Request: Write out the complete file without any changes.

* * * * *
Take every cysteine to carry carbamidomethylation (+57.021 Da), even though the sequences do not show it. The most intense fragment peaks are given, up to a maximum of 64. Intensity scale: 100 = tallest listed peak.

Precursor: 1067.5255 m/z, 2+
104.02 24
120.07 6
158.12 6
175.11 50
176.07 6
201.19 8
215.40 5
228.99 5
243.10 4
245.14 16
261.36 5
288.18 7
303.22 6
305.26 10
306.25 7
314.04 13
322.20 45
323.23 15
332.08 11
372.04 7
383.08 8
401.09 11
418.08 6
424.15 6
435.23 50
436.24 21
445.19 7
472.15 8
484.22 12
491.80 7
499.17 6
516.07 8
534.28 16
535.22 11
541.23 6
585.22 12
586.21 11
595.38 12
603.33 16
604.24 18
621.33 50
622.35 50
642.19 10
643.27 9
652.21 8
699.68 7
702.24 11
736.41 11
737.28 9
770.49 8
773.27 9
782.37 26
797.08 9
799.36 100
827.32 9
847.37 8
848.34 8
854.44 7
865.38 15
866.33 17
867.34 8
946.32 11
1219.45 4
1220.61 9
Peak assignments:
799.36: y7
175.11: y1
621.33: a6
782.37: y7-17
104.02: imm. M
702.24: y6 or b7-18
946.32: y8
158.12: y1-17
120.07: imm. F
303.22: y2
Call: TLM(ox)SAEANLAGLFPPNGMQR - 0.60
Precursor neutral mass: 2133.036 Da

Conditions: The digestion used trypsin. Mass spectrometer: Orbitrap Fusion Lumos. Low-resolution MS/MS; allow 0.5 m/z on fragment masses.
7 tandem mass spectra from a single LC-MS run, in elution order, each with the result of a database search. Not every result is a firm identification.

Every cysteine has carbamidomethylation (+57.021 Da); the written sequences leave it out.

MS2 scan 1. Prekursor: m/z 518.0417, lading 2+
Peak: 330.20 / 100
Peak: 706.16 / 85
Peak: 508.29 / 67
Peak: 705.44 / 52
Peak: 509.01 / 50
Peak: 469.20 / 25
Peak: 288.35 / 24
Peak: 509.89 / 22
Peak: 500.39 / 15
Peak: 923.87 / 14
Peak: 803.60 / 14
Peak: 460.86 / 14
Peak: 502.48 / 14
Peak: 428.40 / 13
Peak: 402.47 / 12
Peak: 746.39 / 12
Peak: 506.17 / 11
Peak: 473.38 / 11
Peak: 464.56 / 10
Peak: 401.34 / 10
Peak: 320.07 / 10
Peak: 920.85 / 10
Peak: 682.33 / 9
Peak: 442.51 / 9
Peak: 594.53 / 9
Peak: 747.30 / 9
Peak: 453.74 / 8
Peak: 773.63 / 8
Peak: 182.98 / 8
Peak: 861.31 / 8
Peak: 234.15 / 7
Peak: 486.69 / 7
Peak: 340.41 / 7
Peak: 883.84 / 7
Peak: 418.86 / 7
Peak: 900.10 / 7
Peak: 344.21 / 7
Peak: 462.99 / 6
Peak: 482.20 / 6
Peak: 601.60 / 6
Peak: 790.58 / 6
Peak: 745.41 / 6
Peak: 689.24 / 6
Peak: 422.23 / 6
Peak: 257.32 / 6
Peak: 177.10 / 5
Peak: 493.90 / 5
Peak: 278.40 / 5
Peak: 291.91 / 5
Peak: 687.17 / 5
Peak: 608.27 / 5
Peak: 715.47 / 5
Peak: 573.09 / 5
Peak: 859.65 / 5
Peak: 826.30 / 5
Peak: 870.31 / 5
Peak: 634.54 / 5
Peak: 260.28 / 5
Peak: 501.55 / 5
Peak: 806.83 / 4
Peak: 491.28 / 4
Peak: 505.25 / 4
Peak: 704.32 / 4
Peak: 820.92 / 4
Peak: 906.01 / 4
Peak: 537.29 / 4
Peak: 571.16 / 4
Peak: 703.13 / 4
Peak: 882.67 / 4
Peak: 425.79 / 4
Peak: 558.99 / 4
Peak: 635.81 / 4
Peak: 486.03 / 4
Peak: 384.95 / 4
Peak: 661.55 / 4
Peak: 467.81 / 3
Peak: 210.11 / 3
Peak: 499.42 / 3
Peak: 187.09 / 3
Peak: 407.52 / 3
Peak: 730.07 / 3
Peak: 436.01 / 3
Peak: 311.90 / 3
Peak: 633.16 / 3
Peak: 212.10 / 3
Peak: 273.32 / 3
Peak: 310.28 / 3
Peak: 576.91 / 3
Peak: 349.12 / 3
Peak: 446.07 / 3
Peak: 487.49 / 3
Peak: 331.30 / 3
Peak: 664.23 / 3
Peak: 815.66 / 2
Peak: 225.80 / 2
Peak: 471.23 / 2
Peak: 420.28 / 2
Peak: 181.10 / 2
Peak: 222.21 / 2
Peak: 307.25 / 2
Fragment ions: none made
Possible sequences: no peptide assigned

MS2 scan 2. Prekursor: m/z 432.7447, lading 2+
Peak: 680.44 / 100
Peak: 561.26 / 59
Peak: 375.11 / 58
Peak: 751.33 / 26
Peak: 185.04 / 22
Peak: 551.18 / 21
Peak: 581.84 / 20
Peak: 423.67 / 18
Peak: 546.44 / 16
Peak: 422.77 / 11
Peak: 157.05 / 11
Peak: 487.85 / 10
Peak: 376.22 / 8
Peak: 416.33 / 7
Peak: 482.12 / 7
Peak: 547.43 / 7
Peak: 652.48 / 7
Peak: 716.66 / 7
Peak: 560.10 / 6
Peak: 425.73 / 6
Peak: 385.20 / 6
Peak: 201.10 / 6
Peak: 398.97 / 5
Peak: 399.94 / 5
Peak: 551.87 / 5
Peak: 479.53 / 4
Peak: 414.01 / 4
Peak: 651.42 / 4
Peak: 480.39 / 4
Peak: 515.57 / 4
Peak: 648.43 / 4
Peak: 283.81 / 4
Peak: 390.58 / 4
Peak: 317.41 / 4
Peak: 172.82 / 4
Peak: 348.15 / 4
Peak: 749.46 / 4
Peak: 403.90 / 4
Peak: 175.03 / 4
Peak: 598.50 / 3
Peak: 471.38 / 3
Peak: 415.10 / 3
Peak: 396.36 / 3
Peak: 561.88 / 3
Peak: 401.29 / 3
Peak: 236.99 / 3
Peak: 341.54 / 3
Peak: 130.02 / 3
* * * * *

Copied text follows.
Take every cysteine to carry carbamidomethylation (+57.021 Da), even though the sequences do not show it. The most intense fragment peaks are given, up to a maximum of 64. Intensity scale: 100 = tallest listed peak.

Precursor: 1067.5255 m/z, 2+
104.02 24
120.07 6
158.12 6
175.11 50
176.07 6
201.19 8
215.40 5
228.99 5
243.10 4
245.14 16
261.36 5
288.18 7
303.22 6
305.26 10
306.25 7
314.04 13
322.20 45
323.23 15
332.08 11
372.04 7
383.08 8
401.09 11
418.08 6
424.15 6
435.23 50
436.24 21
445.19 7
472.15 8
484.22 12
491.80 7
499.17 6
516.07 8
534.28 16
535.22 11
541.23 6
585.22 12
586.21 11
595.38 12
603.33 16
604.24 18
621.33 50
622.35 50
642.19 10
643.27 9
652.21 8
699.68 7
702.24 11
736.41 11
737.28 9
770.49 8
773.27 9
782.37 26
797.08 9
799.36 100
827.32 9
847.37 8
848.34 8
854.44 7
865.38 15
866.33 17
867.34 8
946.32 11
1219.45 4
1220.61 9
Peak assignments:
799.36: y7
175.11: y1
621.33: a6
782.37: y7-17
104.02: imm. M
702.24: y6 or b7-18
946.32: y8
158.12: y1-17
120.07: imm. F
303.22: y2
Call: TLM(ox)SAEANLAGLFPPNGMQR - 0.60
Precursor neutral mass: 2133.036 Da

Conditions: The digestion used trypsin. Mass spectrometer: Orbitrap Fusion Lumos. Low-resolution MS/MS; allow 0.5 m/z on fragment masses.
7 tandem mass spectra from a single LC-MS run, in elution order, each with the result of a database search. Not every result is a firm identification.

Every cysteine has carbamidomethylation (+57.021 Da); the written sequences leave it out.

MS2 scan 1. Prekursor: m/z 518.0417, lading 2+
Peak: 330.20 / 100
Peak: 706.16 / 85
Peak: 508.29 / 67
Peak: 705.44 / 52
Peak: 509.01 / 50
Peak: 469.20 / 25
Peak: 288.35 / 24
Peak: 509.89 / 22
Peak: 500.39 / 15
Peak: 923.87 / 14
Peak: 803.60 / 14
Peak: 460.86 / 14
Peak: 502.48 / 14
Peak: 428.40 / 13
Peak: 402.47 / 12
Peak: 746.39 / 12
Peak: 506.17 / 11
Peak: 473.38 / 11
Peak: 464.56 / 10
Peak: 401.34 / 10
Peak: 320.07 / 10
Peak: 920.85 / 10
Peak: 682.33 / 9
Peak: 442.51 / 9
Peak: 594.53 / 9
Peak: 747.30 / 9
Peak: 453.74 / 8
Peak: 773.63 / 8
Peak: 182.98 / 8
Peak: 861.31 / 8
Peak: 234.15 / 7
Peak: 486.69 / 7
Peak: 340.41 / 7
Peak: 883.84 / 7
Peak: 418.86 / 7
Peak: 900.10 / 7
Peak: 344.21 / 7
Peak: 462.99 / 6
Peak: 482.20 / 6
Peak: 601.60 / 6
Peak: 790.58 / 6
Peak: 745.41 / 6
Peak: 689.24 / 6
Peak: 422.23 / 6
Peak: 257.32 / 6
Peak: 177.10 / 5
Peak: 493.90 / 5
Peak: 278.40 / 5
Peak: 291.91 / 5
Peak: 687.17 / 5
Peak: 608.27 / 5
Peak: 715.47 / 5
Peak: 573.09 / 5
Peak: 859.65 / 5
Peak: 826.30 / 5
Peak: 870.31 / 5
Peak: 634.54 / 5
Peak: 260.28 / 5
Peak: 501.55 / 5
Peak: 806.83 / 4
Peak: 491.28 / 4
Peak: 505.25 / 4
Peak: 704.32 / 4
Peak: 820.92 / 4
Peak: 906.01 / 4
Peak: 537.29 / 4
Peak: 571.16 / 4
Peak: 703.13 / 4
Peak: 882.67 / 4
Peak: 425.79 / 4
Peak: 558.99 / 4
Peak: 635.81 / 4
Peak: 486.03 / 4
Peak: 384.95 / 4
Peak: 661.55 / 4
Peak: 467.81 / 3
Peak: 210.11 / 3
Peak: 499.42 / 3
Peak: 187.09 / 3
Peak: 407.52 / 3
Peak: 730.07 / 3
Peak: 436.01 / 3
Peak: 311.90 / 3
Peak: 633.16 / 3
Peak: 212.10 / 3
Peak: 273.32 / 3
Peak: 310.28 / 3
Peak: 576.91 / 3
Peak: 349.12 / 3
Peak: 446.07 / 3
Peak: 487.49 / 3
Peak: 331.30 / 3
Peak: 664.23 / 3
Peak: 815.66 / 2
Peak: 225.80 / 2
Peak: 471.23 / 2
Peak: 420.28 / 2
Peak: 181.10 / 2
Peak: 222.21 / 2
Peak: 307.25 / 2
Fragment ions: none made
Possible sequences: no peptide assigned

MS2 scan 2. Prekursor: m/z 432.7447, lading 2+
Peak: 680.44 / 100
Peak: 561.26 / 59
Peak: 375.11 / 58
Peak: 751.33 / 26
Peak: 185.04 / 22
Peak: 551.18 / 21
Peak: 581.84 / 20
Peak: 423.67 / 18
Peak: 546.44 / 16
Peak: 422.77 / 11
Peak: 157.05 / 11
Peak: 487.85 / 10
Peak: 376.22 / 8
Peak: 416.33 / 7
Peak: 482.12 / 7
Peak: 547.43 / 7
Peak: 652.48 / 7
Peak: 716.66 / 7
Peak: 560.10 / 6
Peak: 425.73 / 6
Peak: 385.20 / 6
Peak: 201.10 / 6
Peak: 398.97 / 5
Peak: 399.94 / 5
Peak: 551.87 / 5
Peak: 479.53 / 4
Peak: 414.01 / 4
Peak: 651.42 / 4
Peak: 480.39 / 4
Peak: 515.57 / 4
Peak: 648.43 / 4
Peak: 283.81 / 4
Peak: 390.58 / 4
Peak: 317.41 / 4
Peak: 172.82 / 4
Peak: 348.15 / 4
Peak: 749.46 / 4
Peak: 403.90 / 4
Peak: 175.03 / 4
Peak: 598.50 / 3
Peak: 471.38 / 3
Peak: 415.10 / 3
Peak: 396.36 / 3
Peak: 561.88 / 3
Peak: 401.29 / 3
Peak: 236.99 / 3
Peak: 341.54 / 3
Peak: 130.02 / 3